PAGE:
This story is part of MOLD Magazine: Issue 01, Designing for the Human Microbiome. There’s still time to order your limited edition copy here.
My first memory of fermented foods can be traced back to my first taste of food. Being lucky enough to be born in Korea means exposure to fermented foods from an early age. It’s an essential element of Korean cuisine; foods like soy sauce and fermented bean paste are used in lieu of salt. From our agricultural and geographic roots sprung a diet of preserved wild plants seasoned with fermented soy beans and condiments to balance the need for proteins.
My work in kitchens around the world shaped my approach to the food we make at BaRoo. Working in restaurants in New York City made me consider the fundamental importance of discipline and how basic technique provides the backbone of cooking. It was tough—I was a beginner—but these experiences introduced me to the foundations of the restaurant business and a broader view of food. In Italy I learned about how food is influenced by culture from an anthropological and sociological point of view. This way of understanding gastronomy continues to shape my approach to food and the restaurant. Staging in different countries allowed me to have a deeper appreciation of how cuisines develop and progress within their own cultures. By keeping this question around food and culture at the forefront and trying to understand the how, what and why, I’ve been able to think more deeply about how various ingredients—indigenous or not—can be used differently when paired with a specific technique and influenced by history.
Certain fermentations create glutamates which triggers the taste of umami. This flavor really differentiates fermentation from any other type of cooking—fermentation can be wild, natural and uncontrollable. These same factors create challenges and difficulties which is part of the joy of cooking this way. The true charms of fermentation and why it’s so important to the cooking we do at BaRoo include the unexpected outcomes and variations that result in glutamate content. But oftentimes it results in failure—fermentation is challenging because of its uncertainty, sometimes even when executed within the same controls. In fermentation, the cooking is mainly done by nature whereas conventional ideas around “cooking” center around people. Perhaps all cooks should keep this in mind—we are a mediator between nature and people through food. Fermentation is executed by the natural world with the ingredients themselves and people are just the custodians—care takers guiding the process.
Fermentation is almost like raising an animal, plant or person—you have to do so with care, affection and love. If any of these factors are missing, it will create a wildly different outcome. For example, when cultivating noorook (koji), as in one’s own life, you have to keep a keen eye on the balance, checking for temperature and humidity throughout the process. If the fermentation period is too short, it can taste immature; fermented for too long, it can become rotten with the mold. When matured in the right way, the taste and the flavor deepens—similar to how humans age with wisdom as time goes by. Even a small moment can entirely change the direction of one’s life—the butterfly effect. With some exaggeration, various factors in the fermentation process are mirrored in the progression of the life of human beings.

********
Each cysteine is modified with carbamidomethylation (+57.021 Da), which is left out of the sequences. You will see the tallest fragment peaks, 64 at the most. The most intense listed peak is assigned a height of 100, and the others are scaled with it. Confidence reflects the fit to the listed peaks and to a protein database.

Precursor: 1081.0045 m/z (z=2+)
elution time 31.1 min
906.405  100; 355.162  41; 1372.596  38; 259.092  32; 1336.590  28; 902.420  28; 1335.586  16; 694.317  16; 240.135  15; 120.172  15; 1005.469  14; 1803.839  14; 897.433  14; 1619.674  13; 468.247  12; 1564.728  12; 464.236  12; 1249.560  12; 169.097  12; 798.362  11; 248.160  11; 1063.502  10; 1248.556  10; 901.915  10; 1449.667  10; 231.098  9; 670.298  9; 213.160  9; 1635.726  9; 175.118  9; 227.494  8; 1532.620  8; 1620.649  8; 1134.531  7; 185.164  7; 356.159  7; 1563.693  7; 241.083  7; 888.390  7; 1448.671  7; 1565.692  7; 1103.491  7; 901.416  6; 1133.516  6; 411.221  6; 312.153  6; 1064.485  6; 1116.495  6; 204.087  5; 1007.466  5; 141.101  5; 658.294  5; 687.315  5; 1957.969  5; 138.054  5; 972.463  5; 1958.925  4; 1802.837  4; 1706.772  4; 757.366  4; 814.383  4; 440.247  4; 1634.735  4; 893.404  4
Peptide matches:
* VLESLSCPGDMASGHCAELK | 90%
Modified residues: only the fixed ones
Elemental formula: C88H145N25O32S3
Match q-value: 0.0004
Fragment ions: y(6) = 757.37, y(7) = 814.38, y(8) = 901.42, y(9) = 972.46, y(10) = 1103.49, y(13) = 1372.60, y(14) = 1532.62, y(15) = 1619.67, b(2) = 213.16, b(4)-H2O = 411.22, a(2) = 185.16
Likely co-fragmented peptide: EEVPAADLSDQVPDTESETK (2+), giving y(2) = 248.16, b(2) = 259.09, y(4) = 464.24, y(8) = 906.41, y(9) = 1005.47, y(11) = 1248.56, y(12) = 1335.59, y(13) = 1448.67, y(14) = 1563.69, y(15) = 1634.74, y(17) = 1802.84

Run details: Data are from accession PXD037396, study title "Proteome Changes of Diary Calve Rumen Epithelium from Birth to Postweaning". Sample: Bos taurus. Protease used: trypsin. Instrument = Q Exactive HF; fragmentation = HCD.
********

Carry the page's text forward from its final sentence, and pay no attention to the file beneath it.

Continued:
Fermentation is the accumulated wisdom of human history and functions not only as a preservative, but can enhance the taste, texture and nutritional value of foods. Most importantly, it can chemically break down inedible compounds in foods—in the future we might ferment weeds, soil or unimaginable byproducts that emerge from new technologies or synthetic, genetically modified foods.
Thanks to the industrial revolution, human consumption and agricultural production has become extreme. Land is being sacrificed for feed crops to raise cattle, compromising local ecosystems. We waste so much food on a daily basis—including parts of produce that have been used and consumed in the past—because of the wealth brought on by industrialization. Our land and environment change day to day due to overuse, pollution and mass production. The United States consumes more meat per person than any country in the world and our taste for meat seems insatiable—many experts predict an imbalance between demand and consumption of food while people are suffering and dying from hunger around the world. For these reasons, there have been great efforts to develop insects and engineered foods that can replace the foods we currently eat. Who knows what the future might hold. With pharmaceutical companies buying agriculture companies, could this usher in a new era of synthetically created pills as meal replacements? Medicinal pills from bugs? Wild plant synthetics? VR-enabled experiences to replicate the satisfaction of real food? In a world where fresh produce is limited to the privileged, fermentation could be used as a new technology to help feed the masses.
This interview has been edited and condensed.